# 4. Volume of Solid of Revolution

by M. Bourne

A lathe

Many solid objects, especially those made on a **lathe**, have a circular cross-section and curved sides. In this section, we see how to find the **volume** of such objects using integration.

Objects made on a lathe ...

### Example 1

### Applications

Don't miss the winecask and watermelon applications in this section.

Consider the area bounded by the straight line `y = 3x`, the `x`-axis, and `x = 1`:

When the shaded area is rotated 360° about the `x`-axis, a volume is generated.

The resulting solid is a cone:

**Disk Method for Finding Volumes**

To find this volume, we could take slices (the **yellow** disk shown above), each `dx` wide and radius `y`:

The **volume** of a cylinder is given by:

`V = πr^2h`

Because `"radius" = r = y` and each disk is `dx` high, we notice that the volume of each slice is:

`V = πy^2\ dx`

Adding the volumes of the disks (with infinitely small `dx`), we obtain the formula:

`V=pi int_a^b y^2dx` which means `V=pi int_a^b {f(x)}^2dx`

where:

`y = f(x)` is the equation of the curve whose area is being rotated`a` and `b` are the limits of the area being rotated

`dx` shows that the area is being rotated about the `x`-axis

**NOTE:** We use the **disk method** only (not **Shell Method**) in this section.

Applying the formula `V=pi int_a^b y^2dx` to the earlier example, we have:

`"Vol" =pi int_a^b y^2dx`

`=pi int_0^1(3x)^2dx`

`=pi int_0^1 9x^2dx`

`=pi[3x^3]_0^1`

`=pi[3]-pi[0]`

`=3pi\ "unit"^3`

CHECK: Does the method work? We can find the volume of the cone using

`"Vol"=(pi r^2h)/3`

` = (pi(3)^2(1))/3`

`=(9pi)/3`

`=3pi\ "unit"^3` (Checks OK.)

### Example 2

Find the volume if the area bounded by the curve `y = x^3+ 1`, the `x`-axis and the limits of `x = 0` and `x = 3` is rotated around the `x`-axis.

## Volume by Rotating the Area Enclosed Between 2 Curves

If we have 2 curves `y_2` and `y_1` that enclose some area and we rotate that area around the `x`-axis, then the volume of the solid formed is given by:

`"Volume"=pi int_a^b[(y_2)^2-(y_1)^2]dx`

In the following general graph, `y_2` is in blue and `y_1` is black. The lower and upper limits for the region to be rotated are indicated in dark red: `x = a` to `x = b`.

### Example 3

A cup is made by rotating the area between `y = 2x^2` and `y = x + 1` with `x ≥ 0` around the `x`-axis. Find the volume of the material needed to make the cup. Units are `"cm"`.

**Rotation around the ***y***-axis**

*y*

When the shaded area is rotated 360° about the `y`*-*axis, the volume that is generated can be found by:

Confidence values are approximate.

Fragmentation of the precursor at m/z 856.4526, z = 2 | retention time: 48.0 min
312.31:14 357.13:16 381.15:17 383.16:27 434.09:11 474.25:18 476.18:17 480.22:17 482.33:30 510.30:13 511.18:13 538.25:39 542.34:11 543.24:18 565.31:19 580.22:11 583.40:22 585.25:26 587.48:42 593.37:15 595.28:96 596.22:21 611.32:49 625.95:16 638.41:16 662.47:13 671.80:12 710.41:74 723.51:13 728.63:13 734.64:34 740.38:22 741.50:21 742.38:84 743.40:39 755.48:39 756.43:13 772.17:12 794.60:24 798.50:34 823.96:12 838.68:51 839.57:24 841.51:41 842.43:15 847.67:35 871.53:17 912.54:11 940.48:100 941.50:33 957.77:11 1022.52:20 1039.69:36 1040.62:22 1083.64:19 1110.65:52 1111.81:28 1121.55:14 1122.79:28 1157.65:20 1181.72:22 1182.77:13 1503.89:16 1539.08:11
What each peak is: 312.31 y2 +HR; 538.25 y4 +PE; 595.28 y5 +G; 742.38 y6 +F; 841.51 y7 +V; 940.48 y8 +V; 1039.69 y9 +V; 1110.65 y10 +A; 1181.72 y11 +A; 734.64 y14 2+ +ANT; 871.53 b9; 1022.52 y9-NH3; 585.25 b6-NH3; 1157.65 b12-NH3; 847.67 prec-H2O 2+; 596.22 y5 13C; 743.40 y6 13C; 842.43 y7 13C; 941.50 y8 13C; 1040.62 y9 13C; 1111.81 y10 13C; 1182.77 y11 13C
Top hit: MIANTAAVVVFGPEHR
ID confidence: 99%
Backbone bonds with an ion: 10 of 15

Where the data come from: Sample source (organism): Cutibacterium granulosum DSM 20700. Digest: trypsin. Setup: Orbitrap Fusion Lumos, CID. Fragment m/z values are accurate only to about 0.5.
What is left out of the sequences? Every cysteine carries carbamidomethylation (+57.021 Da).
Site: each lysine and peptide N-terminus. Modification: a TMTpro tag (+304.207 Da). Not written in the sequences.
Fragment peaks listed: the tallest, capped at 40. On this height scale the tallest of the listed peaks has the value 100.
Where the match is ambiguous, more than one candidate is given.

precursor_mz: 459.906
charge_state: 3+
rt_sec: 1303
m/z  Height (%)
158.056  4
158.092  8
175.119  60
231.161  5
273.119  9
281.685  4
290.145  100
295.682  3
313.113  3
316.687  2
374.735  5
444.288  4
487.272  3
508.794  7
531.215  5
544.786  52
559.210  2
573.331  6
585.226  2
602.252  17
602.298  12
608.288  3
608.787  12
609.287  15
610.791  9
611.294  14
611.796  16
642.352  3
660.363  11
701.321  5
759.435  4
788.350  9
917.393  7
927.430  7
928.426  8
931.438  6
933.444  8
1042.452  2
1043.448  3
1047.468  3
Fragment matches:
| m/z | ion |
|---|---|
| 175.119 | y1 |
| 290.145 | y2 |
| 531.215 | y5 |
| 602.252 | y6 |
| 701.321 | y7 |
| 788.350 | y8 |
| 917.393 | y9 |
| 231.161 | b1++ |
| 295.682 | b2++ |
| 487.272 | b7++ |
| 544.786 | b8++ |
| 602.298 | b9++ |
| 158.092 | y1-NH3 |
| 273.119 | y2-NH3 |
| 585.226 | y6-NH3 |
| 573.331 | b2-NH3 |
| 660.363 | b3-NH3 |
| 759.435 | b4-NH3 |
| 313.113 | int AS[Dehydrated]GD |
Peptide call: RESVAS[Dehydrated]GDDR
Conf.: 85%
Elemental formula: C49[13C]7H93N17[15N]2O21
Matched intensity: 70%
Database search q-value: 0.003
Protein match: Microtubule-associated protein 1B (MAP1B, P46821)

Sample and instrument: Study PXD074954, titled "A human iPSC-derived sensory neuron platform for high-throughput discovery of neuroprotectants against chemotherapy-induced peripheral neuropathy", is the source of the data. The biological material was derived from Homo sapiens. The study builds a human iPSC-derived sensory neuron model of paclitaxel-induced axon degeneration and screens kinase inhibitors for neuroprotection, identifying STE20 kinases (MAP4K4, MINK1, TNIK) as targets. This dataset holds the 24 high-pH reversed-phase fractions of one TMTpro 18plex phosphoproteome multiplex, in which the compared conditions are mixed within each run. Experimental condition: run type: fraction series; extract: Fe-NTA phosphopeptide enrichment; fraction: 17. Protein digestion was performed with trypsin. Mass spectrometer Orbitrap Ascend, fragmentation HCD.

`V=pi int_c^d x^2dy` which means `V=pi int_c^d {f(y)}^2dy`

where:

`x =f(y)` is the equation of the curveexpressed in terms of`y``c` and `d` are the upper and lower y limits of the area being rotated

`dy` shows that the area is being rotated about the `y`-axis

### Example 4

Find the volume of the solid of revolution generated by rotating the curve `y = x^3` between `y = 0` and `y = 4` about the `y`-axis.

### Exercises

Find the volume generated by the areas bounded by the given curves if they are revolved about the given axis:

**(1)** The straight line `y = x`, between `y = 0` and `x = 2`, revolved about the `x`-axis.

**(2)** The curve `y = 2x − x^2` bounded by `y = 0`, revolved about the `x`-axis.

**(3)** The curve `y^2 = x`, bounded by `y = 4` and `x = 0`, revolved about the `y`-axis.

**(4)** The curve `x^2 + 4y^2 = 4` in quadrant I, revolved around the `y`-axis.

## Applications

### 1. Volume of a wine cask

A wine cask has a radius at the top of 30 cm and a radius at the middle of 40 cm. The height of the cask is 1 m. What is the volume of the cask (in L), assuming that the shape of the sides is parabolic?

### 2. Volume of a watermelon

A watermelon has an ellipsoidal shape with major axis 28 cm and minor axis 25 cm. Find its volume.

**Historical Approach: **Before calculus, one way of approximating the volume would be to slice the watermelon (say in 2 cm thick slices) and add up the volumes of each slice using `V = πr^2h`.

Interestingly, Archimedes (the one who famously jumped out of his bath and ran down the street shouting "Eureka! I've got it") used this approach to find volumes of spheres around 200 BC. The technique was almost forgotten until the early 1700s when calculus was developed by Newton and Leibniz.

We see how to do the problem using both approaches.

Volume using historical method:

"Exact" Volume (using Integration):

[See also Archimedes and the area of the parabolic segment.]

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